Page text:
Linked by Thom Holwerda on Mon 14th Apr 2008 21:44 UTC
Apple The website of a Miami-based networking and security solutions reseller became inaccessible Monday, shortly after the company began advertising an unauthorized Mac clone for a fraction of the cost of Apple's cheapest system. Dubbed OpenMac, the USD 400 offering from Psystar Corporation is described as 'a low-cost high-performance computing platform' based on the ongoing OSX86Project - a hacker-based initiative aimed at maintaining a version of the Mac OS X operating system for everyday PCs. The website is back online now, and the machine has been renamed to Open Computer. Update: Psystar says they will continue to sell the Open Computer system, despite the fact that it appears to violate Apple's EULA. "We're not breaking any laws," they insisted.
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Thom_Holwerda
Member since:
2005-06-29

You have agreed to all the terms and conditions of the EULA, and there fore, you have signed a contract with the software company to use the software only in the manner as outlined in the EULA; if you have an issue with the EULA, then get a lawyer and ask whether you can re-negotiate it - otherwise it is a situation of 'put up or shut up'.


Utter nonsense. As others have already tried to explain, I can sign a contract with ten billion million signatures, but if that contract violates some basic rights I have as a human, that contract will not stand the test of any judge in the western world.

There are known cases of EULAs that stated things like "the user is not allowed to publicise negative information about this product". Such an EULA would violate a very basic human right in the western world: the right to free speech. Consequently, such an EULA would never stand the test of common law (breach of contract is a common matter, not a criminal one).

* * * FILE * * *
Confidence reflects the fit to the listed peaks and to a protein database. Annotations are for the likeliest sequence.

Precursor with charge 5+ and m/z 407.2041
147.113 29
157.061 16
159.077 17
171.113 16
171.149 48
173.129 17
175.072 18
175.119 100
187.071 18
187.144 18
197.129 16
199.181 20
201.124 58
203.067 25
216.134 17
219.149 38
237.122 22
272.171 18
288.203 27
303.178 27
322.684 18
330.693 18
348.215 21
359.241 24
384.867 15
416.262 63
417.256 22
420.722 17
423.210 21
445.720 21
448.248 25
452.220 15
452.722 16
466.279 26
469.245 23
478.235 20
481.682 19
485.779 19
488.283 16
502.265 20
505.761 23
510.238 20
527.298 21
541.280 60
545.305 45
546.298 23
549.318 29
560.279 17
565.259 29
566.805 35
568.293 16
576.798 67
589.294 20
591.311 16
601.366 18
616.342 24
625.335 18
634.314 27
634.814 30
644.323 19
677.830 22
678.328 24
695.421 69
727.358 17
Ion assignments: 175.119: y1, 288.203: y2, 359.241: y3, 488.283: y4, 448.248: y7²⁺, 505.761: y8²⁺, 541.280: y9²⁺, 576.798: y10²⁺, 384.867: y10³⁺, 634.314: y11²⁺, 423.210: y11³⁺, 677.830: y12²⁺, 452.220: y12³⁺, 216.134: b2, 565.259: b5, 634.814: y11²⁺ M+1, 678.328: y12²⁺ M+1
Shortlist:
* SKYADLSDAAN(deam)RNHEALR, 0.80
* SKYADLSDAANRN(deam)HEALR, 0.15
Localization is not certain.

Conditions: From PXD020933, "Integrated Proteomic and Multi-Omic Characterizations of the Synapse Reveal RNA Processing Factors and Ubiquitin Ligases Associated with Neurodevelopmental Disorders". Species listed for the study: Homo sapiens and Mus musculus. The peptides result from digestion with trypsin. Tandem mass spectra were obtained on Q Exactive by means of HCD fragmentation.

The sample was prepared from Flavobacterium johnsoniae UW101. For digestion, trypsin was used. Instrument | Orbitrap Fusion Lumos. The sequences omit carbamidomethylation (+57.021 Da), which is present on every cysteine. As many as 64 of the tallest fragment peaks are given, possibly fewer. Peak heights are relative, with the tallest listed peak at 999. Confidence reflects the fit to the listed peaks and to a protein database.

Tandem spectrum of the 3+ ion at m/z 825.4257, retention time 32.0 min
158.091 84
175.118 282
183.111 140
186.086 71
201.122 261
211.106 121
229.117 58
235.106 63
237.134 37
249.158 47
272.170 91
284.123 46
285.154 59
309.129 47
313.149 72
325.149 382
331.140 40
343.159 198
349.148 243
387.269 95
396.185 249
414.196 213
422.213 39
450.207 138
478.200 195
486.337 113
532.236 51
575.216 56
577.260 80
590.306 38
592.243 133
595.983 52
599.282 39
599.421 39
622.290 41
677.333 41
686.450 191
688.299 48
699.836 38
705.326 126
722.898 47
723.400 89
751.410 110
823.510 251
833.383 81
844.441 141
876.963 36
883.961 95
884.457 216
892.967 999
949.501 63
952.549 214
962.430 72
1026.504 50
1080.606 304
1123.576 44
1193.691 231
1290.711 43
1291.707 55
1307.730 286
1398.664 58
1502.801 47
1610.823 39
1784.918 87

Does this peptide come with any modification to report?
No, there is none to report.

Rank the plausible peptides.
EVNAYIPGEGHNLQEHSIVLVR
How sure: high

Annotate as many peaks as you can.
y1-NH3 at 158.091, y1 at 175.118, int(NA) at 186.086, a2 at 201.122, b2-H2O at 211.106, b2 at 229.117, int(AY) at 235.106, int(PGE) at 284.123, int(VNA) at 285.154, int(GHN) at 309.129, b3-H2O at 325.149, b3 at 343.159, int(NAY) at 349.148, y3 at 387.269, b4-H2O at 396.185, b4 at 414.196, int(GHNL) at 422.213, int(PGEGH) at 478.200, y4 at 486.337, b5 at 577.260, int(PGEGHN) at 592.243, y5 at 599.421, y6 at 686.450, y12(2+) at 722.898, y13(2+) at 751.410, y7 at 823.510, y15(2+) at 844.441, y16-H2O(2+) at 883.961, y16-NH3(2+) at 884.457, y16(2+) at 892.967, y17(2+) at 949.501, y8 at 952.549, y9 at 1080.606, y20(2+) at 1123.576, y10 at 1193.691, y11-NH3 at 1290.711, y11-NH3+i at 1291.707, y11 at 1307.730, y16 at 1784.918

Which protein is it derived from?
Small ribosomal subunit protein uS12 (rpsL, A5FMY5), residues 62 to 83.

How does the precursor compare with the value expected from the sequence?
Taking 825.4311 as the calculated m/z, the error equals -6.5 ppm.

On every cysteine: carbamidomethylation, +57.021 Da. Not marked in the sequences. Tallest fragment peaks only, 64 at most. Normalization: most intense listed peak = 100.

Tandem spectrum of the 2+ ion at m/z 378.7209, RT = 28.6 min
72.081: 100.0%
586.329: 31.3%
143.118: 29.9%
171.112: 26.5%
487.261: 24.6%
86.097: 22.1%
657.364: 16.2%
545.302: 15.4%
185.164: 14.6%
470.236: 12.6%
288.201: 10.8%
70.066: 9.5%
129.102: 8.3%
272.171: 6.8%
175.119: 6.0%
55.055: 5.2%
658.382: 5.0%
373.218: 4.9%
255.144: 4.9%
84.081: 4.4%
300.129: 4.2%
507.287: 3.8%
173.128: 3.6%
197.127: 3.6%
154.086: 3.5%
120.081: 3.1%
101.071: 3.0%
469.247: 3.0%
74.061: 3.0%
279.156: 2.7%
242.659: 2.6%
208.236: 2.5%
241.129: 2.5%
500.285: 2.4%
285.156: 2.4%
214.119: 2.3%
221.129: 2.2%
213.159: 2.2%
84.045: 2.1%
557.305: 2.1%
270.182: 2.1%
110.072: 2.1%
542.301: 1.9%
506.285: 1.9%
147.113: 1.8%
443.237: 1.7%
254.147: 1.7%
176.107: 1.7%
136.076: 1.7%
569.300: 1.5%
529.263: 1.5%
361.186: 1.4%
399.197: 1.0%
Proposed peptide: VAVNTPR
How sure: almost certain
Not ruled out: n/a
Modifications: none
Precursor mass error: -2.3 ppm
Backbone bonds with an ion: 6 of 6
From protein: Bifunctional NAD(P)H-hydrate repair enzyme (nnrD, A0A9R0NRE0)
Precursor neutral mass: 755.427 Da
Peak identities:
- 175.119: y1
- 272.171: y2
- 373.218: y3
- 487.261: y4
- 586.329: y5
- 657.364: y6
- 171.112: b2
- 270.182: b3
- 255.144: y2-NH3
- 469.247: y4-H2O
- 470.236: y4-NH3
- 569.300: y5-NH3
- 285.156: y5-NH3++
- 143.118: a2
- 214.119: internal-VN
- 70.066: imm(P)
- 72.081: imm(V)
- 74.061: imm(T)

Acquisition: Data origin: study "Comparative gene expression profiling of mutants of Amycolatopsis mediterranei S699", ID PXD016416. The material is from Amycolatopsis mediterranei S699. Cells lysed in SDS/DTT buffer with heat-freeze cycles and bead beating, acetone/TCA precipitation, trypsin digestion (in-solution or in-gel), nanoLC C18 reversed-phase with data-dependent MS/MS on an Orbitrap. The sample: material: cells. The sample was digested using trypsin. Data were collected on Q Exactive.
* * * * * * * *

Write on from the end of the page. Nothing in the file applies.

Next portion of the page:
By telling me I cannot install my copy of Leopard on a non-Apple computer, the EULA violates basic property rights; and at least in The Netherlands (but I'm sure this goes for other western countries too), property rights are way up there with the right to free speech, since they are a cornerstone of western society. Signing any contract that violates this right, whether you knew about it or not, will mean nothing; I don't think there will be any judge in the western world that will not smash the Apple EULA to smithereens.

Contrary to popular belief, you actually DO own software. You paid for it, just like you paid for a DVD or a CD. The same copyright laws apply, and the same property rights apply. Just because Steve included a bunch of text with an "I agree" button underneath doesn't change anything about all this. A contract that violates basic rights you have as a human will BY DEFINITION be void.

EDIT: Assuming you install it on just one computer, of course.

Edited 2008-04-15 07:04 UTC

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